Sometimes, you just get lucky.
The two species of Odonata pictured here are not often seen in or around our wetland. One prefers stream habitat, the other ponds and lakes near meadows or weedy fields.
The green-bodied damselfly with black wings is an ebony jewelwing. They’re more likely to be seen along a wooded stream than the shores of our wetland. Perhaps it wandered over from Ellerbe Creek which flows through the west side of the museum property. They are, in fact, sometimes found away from their preferred stream habitat.
The jewelwing in the photos is a male. Females have a white stigma near the tip of each of their wings. The male has a black stigma on each wing which can’t be seen against the black of the rest of the wing.
All damselflies (and dragonflies) have stigmas on their wings. A Stigma (pterostigma) is a large, thick cell on the leading edge of the wing near the tip which helps stabilize the wing while the dragonfly or damselfly is in flight. It holds down vibration allowing increased speed during gliding flight. In many species the stigma is pigmented, in others, it’s clear. Each wing has a stigma.
Halloween pennants can sometimes be seen in our wetland but prefer ponds and lakes adjacent to weedy fields where they perch atop grass and weed stems waiting for the breeze to carry airborne food their way. The two pictured (below) are males. Freshly emerged males are yellowish, like females, and will acquire the red/orange color of the mature male (below) within hours of emerging.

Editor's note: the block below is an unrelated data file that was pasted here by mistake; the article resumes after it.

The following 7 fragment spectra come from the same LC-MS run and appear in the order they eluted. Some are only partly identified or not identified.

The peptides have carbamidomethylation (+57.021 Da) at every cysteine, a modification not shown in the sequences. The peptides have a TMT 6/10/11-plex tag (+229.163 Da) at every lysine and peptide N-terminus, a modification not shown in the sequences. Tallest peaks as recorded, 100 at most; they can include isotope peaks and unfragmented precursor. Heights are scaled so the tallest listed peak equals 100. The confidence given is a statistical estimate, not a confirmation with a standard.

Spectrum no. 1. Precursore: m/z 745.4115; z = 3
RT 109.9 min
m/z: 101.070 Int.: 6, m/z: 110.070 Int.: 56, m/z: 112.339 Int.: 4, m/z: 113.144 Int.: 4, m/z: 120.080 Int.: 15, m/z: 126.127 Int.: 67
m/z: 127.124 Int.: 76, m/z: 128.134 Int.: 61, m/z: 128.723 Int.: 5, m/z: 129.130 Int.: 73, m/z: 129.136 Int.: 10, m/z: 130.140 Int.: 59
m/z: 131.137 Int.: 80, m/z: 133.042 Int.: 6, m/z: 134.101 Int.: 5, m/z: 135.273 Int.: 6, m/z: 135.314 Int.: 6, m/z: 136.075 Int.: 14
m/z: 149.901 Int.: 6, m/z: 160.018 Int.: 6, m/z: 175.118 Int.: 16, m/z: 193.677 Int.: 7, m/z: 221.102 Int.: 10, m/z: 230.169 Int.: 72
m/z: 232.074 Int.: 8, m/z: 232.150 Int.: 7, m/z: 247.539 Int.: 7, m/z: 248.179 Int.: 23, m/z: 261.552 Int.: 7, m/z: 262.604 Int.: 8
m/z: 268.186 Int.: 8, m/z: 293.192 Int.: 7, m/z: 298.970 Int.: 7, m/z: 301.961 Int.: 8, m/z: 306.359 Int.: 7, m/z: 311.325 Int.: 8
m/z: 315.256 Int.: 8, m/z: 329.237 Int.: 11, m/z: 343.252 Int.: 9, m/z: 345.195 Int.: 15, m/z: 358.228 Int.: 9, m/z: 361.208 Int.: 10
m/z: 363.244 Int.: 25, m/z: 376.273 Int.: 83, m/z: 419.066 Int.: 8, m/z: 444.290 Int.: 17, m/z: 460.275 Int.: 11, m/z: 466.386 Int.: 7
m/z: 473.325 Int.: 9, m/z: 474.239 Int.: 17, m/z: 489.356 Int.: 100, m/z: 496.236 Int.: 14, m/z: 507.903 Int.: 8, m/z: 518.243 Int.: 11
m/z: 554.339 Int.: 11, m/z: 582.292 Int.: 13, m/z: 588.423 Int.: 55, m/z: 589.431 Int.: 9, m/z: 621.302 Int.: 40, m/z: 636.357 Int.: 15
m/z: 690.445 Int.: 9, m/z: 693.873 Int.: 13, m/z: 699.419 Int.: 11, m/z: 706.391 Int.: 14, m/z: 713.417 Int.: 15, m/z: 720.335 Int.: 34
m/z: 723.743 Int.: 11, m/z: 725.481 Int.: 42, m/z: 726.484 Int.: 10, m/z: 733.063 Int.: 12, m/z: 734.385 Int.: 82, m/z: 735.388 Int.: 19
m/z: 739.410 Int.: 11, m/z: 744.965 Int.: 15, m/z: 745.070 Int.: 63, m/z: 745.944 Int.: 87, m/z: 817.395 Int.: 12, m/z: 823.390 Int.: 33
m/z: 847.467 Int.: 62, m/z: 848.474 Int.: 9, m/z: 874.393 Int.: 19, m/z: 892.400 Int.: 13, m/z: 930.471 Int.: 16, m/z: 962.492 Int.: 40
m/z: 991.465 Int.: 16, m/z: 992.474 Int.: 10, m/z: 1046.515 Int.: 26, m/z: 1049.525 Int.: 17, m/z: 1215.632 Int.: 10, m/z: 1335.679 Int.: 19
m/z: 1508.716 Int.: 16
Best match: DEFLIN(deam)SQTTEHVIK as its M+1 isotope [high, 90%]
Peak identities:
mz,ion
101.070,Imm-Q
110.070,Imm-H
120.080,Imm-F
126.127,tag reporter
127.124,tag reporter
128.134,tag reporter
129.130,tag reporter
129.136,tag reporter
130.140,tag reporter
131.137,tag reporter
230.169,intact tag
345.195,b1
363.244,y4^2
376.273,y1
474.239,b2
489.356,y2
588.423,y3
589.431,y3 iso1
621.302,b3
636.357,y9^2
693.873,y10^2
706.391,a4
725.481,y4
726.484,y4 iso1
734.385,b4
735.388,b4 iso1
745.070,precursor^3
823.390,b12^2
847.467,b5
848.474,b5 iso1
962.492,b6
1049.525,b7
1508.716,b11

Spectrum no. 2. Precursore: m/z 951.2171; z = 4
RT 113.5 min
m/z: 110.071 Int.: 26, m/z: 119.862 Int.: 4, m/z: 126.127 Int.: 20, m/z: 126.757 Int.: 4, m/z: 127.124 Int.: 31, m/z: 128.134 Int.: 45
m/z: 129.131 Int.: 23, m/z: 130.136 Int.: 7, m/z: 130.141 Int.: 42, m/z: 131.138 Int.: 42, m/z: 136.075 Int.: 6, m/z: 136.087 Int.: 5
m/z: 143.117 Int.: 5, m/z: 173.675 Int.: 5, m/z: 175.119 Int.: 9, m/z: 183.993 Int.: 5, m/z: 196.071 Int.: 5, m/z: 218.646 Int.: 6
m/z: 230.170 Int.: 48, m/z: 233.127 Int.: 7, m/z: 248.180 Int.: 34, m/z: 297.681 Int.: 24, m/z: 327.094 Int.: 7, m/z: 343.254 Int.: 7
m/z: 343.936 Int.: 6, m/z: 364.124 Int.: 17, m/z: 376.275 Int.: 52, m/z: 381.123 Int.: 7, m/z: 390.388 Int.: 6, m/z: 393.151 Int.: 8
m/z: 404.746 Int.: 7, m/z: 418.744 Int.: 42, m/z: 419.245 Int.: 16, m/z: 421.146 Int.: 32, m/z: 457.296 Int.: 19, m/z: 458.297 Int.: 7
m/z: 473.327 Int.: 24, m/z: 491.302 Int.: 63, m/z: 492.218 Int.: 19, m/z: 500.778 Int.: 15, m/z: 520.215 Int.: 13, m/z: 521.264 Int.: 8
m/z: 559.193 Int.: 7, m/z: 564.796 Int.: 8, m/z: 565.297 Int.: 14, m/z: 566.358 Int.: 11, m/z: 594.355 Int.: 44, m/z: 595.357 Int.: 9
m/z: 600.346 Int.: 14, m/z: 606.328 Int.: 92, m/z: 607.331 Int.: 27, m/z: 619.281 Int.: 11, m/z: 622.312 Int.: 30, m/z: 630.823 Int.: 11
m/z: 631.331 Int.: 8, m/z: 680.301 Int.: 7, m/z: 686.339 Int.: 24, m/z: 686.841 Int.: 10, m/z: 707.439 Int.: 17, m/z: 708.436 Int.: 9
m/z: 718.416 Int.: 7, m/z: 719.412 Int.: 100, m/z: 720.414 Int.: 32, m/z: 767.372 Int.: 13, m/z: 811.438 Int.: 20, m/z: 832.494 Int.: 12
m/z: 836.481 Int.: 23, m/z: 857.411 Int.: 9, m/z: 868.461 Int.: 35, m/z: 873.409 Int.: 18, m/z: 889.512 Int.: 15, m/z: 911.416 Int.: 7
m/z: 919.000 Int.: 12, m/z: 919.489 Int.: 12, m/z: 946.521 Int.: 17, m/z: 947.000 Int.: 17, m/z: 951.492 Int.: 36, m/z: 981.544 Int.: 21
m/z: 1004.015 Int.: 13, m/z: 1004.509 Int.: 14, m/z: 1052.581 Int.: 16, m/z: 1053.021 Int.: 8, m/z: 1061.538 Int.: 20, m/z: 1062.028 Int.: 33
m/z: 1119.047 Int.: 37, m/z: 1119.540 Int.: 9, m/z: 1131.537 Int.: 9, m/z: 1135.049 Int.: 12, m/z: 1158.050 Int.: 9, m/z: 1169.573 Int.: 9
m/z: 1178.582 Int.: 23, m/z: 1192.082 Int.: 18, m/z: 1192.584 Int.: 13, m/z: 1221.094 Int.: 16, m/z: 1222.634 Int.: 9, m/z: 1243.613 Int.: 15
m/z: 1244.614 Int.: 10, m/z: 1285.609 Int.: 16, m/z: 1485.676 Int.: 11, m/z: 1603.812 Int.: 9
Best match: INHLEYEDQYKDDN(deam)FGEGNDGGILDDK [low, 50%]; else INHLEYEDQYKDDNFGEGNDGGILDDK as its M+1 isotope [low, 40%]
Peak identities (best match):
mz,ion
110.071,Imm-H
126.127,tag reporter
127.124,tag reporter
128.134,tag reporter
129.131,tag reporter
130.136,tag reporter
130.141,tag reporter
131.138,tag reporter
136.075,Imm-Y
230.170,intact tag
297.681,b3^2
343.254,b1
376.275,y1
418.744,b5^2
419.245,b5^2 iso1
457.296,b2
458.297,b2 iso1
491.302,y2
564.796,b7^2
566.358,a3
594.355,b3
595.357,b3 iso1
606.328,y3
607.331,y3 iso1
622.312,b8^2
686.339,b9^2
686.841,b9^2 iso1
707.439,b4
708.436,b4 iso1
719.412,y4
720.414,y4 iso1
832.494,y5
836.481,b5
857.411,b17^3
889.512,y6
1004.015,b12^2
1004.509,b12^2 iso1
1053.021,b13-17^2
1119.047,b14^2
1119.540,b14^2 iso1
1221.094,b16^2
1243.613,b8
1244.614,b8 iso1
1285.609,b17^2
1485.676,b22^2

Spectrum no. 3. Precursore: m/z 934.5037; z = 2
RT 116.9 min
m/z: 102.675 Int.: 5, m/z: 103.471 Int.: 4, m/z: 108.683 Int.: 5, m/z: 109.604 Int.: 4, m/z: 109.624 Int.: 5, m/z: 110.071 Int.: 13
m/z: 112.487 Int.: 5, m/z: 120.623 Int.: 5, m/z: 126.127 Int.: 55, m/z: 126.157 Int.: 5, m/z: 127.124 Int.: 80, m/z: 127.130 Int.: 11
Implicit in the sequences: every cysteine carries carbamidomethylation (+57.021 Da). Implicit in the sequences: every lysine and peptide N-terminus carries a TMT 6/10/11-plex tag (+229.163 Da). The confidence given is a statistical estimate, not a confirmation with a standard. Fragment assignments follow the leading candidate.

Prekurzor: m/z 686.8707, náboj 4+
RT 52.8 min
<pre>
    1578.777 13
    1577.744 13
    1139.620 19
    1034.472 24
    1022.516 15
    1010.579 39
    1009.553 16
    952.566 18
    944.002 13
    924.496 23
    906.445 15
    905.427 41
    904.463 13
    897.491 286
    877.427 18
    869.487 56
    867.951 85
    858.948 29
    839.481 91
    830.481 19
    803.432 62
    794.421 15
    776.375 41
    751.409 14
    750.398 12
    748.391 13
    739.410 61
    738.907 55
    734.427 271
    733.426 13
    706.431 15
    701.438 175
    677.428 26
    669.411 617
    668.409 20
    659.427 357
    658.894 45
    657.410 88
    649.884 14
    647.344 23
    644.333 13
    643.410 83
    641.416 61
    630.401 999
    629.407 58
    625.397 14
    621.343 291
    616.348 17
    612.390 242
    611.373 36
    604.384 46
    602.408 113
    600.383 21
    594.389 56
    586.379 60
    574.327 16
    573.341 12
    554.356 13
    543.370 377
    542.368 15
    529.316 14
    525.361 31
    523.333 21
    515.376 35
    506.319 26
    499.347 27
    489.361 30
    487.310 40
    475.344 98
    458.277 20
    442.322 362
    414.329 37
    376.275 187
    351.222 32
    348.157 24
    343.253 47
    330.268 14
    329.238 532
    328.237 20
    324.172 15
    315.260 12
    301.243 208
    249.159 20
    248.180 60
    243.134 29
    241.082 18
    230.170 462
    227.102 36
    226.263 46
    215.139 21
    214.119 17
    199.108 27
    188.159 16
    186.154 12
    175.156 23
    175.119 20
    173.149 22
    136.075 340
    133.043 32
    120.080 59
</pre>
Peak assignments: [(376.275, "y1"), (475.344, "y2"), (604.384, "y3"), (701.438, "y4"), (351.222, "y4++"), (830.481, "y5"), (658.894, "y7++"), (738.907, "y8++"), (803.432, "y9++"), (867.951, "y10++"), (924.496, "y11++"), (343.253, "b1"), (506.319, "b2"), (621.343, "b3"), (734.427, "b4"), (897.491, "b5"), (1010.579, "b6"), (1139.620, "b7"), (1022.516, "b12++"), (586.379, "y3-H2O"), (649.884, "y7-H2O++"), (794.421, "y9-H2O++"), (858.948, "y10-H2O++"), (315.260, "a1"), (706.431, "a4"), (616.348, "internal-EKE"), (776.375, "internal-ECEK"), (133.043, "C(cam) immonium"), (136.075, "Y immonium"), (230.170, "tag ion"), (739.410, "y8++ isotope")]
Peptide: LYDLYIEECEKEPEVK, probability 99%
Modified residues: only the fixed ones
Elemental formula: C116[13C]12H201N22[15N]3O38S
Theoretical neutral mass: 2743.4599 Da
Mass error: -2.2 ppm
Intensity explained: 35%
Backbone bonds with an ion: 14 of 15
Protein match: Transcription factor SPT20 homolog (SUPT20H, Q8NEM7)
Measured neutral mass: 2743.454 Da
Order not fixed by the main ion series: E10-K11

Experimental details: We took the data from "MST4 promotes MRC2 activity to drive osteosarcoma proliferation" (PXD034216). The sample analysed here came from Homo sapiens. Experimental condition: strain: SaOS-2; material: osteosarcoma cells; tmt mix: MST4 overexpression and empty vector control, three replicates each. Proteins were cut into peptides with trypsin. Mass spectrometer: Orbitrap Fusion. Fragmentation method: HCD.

What’s the difference between dragonflies and damselflies? Damselflies typically hold their wings folded over their abdomens while at rest. There are exceptions (spreadwing damsels) but in general damselflies fold all four wings over their abdomens when perched. They have a thinner abdomen and less robust body. Their eyes are situated at either end of their small but proportionately wider heads, picture a hammerhead shark.
Dragonflies usually hold their wings out to their sides when perched. The male halloween pennant in the photo (above) is perched atop a weed stem and is flapping in the breeze like a pennant, pushing the wings up somewhat. The immature male (below) is displaying a more typical dragonfly perch attitude with wings out to the side. Note also, the red stigmas of the mature male. Dragonfly eyes are more massive than damselfly eyes and often touch at the top of their, likewise, more massive head, though some species do not.
One more difference between dragonflies and damselflies, damselflies belong to the suborder Zygoptera (equal wings). Both the fore and hindwing are the same shape and size, or nearly so. Dragonflies belong to the suborder Anisoptera (unequal wings). Notice that the hindwings in the dragonflies shown here are broader than the forewings.
Both of these odonate species were seen in or around our wetland.
Yep, sometimes you just get lucky.